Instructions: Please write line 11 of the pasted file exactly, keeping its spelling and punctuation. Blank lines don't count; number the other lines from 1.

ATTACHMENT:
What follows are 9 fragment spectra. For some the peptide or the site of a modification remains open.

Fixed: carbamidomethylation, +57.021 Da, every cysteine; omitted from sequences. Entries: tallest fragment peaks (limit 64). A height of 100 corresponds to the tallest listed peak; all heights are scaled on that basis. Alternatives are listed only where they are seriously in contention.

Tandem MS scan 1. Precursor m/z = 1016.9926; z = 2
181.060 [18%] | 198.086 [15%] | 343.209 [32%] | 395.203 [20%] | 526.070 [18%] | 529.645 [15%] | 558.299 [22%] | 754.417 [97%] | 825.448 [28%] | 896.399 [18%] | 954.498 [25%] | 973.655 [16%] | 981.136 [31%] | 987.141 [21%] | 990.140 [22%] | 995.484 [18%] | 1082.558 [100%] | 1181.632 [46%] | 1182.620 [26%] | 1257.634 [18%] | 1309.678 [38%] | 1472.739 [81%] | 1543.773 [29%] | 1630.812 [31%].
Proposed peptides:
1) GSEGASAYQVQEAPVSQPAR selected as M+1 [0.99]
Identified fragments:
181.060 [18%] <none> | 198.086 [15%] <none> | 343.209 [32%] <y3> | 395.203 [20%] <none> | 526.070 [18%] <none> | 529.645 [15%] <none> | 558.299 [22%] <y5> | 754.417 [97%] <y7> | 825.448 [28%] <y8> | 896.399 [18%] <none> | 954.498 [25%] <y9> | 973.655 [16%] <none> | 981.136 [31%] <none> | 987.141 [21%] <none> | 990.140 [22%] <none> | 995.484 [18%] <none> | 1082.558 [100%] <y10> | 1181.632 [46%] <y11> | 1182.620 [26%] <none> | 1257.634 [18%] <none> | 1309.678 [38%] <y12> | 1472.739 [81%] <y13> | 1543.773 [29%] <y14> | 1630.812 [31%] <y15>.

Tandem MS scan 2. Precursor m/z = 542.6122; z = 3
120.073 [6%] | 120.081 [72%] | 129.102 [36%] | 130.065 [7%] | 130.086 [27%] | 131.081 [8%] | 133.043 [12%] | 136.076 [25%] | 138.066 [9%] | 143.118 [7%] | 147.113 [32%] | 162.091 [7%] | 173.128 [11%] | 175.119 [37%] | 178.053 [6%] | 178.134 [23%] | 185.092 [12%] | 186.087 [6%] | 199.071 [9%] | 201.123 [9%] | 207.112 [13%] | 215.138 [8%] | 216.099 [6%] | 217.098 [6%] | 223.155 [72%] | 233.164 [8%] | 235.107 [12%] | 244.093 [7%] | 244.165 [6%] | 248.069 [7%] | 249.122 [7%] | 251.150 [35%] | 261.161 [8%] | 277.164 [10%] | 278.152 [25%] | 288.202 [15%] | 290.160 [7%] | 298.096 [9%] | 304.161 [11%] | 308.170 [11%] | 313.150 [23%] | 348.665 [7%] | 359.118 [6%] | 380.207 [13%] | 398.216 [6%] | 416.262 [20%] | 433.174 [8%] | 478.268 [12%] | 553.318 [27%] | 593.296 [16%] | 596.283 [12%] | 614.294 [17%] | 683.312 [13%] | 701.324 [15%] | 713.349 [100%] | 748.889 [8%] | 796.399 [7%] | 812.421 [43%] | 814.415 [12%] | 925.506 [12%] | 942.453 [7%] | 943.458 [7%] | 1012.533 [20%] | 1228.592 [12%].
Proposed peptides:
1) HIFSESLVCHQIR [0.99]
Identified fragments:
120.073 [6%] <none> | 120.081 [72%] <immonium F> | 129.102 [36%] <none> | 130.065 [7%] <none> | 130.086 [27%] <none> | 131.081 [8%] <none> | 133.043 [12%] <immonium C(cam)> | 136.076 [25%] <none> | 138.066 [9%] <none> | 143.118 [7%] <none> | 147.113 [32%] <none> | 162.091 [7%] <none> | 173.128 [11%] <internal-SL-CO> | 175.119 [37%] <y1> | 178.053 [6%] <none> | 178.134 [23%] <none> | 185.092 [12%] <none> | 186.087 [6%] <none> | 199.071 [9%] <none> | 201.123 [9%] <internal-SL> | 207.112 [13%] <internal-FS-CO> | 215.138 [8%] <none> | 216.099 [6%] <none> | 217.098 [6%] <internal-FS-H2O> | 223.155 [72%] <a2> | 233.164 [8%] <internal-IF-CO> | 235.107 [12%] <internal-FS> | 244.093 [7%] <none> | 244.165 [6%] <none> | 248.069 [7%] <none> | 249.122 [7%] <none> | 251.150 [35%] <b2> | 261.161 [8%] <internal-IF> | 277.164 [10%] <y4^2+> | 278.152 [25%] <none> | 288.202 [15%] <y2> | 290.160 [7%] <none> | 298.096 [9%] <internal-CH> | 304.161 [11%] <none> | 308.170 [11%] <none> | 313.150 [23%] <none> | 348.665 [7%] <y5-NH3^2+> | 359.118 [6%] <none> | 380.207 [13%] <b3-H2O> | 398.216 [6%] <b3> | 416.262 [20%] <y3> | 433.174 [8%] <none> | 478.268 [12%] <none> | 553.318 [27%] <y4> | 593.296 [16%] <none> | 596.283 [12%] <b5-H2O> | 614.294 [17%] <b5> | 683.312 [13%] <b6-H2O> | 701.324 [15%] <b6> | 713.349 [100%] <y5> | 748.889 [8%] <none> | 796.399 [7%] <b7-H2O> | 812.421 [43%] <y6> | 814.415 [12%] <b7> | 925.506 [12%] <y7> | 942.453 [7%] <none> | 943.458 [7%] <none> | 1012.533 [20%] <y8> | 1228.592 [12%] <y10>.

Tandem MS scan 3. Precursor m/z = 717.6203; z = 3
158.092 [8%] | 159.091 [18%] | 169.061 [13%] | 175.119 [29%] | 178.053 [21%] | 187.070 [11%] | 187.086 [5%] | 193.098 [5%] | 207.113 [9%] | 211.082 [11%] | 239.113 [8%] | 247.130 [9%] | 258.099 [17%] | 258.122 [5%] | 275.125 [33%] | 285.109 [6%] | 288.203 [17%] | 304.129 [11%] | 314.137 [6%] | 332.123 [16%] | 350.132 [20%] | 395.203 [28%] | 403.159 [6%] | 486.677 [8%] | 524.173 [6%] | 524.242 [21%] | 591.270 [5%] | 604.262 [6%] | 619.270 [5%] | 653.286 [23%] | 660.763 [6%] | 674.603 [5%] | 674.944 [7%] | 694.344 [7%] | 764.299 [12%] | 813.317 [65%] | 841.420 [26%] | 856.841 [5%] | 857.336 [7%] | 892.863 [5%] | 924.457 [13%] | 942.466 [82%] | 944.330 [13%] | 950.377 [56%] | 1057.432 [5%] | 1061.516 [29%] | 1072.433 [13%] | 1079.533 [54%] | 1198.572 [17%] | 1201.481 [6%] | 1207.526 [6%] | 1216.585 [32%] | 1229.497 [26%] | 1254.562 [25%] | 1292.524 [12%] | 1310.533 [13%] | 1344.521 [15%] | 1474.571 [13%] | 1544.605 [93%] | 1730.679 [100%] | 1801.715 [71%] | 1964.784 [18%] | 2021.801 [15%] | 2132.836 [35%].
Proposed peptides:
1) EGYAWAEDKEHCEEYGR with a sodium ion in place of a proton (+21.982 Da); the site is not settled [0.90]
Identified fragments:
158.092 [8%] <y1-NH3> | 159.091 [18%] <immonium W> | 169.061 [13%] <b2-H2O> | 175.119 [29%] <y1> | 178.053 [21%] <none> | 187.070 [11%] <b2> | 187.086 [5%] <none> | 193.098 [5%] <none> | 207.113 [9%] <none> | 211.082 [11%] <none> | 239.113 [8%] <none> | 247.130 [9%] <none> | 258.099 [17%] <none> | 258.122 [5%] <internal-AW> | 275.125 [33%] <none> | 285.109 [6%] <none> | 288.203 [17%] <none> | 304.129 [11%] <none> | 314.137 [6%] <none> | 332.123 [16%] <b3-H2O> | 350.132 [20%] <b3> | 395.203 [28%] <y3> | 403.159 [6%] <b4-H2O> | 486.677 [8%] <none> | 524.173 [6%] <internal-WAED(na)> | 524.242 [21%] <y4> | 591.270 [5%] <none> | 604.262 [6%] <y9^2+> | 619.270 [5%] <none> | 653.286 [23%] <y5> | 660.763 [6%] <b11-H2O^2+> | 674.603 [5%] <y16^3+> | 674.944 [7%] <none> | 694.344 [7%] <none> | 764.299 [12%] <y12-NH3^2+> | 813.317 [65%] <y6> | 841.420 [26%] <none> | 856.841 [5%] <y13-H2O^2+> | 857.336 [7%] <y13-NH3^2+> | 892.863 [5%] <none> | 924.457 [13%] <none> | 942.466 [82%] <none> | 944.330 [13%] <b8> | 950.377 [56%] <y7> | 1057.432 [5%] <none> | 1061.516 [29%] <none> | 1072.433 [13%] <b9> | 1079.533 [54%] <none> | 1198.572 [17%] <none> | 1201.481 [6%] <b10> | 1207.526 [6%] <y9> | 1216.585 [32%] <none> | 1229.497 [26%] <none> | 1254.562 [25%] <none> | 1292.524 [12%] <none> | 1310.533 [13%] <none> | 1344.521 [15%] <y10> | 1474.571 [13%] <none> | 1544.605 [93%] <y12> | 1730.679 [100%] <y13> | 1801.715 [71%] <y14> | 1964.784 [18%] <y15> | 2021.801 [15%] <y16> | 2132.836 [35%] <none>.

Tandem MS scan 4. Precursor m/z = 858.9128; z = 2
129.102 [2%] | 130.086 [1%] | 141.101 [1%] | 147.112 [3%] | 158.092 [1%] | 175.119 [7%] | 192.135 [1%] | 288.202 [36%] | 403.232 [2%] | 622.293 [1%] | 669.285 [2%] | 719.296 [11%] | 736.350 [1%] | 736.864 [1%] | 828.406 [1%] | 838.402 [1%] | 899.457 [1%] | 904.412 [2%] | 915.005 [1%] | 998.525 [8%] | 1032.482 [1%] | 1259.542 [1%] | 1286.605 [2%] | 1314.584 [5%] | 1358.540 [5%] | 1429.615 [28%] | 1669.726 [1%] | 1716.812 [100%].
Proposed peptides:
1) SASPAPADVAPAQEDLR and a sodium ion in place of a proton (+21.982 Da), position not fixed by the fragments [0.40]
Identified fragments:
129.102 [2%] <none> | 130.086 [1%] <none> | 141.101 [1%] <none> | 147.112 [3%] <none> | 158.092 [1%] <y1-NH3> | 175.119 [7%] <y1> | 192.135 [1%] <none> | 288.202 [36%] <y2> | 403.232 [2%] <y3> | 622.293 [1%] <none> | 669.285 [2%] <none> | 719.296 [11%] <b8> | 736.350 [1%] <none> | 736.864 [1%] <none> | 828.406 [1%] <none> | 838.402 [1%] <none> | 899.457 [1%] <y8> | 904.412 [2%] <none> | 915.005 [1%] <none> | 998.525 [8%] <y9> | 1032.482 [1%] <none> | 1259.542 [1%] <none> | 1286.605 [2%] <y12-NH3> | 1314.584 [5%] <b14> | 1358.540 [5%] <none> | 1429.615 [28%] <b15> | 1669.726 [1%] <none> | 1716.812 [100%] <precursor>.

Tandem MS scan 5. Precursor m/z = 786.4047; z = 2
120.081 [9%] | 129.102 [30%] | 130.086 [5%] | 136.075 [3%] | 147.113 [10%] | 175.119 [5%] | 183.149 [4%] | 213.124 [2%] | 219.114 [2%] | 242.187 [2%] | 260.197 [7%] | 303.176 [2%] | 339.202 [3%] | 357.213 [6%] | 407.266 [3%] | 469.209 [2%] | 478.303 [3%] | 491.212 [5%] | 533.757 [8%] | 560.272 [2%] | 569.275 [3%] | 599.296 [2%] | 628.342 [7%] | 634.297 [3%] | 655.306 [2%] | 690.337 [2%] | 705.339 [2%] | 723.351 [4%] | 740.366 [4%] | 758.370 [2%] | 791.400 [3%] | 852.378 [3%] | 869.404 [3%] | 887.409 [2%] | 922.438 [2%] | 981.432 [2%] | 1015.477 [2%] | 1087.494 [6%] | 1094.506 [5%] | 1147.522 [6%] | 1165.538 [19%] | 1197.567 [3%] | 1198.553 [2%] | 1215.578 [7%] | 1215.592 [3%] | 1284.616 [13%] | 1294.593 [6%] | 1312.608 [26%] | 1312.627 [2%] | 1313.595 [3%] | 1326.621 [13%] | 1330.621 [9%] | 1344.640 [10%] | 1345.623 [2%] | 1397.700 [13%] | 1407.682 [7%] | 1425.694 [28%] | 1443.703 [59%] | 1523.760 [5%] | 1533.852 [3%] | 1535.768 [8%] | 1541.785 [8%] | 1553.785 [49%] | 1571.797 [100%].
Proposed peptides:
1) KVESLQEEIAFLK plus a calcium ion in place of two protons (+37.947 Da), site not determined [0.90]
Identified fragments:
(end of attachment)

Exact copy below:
Proposed peptides: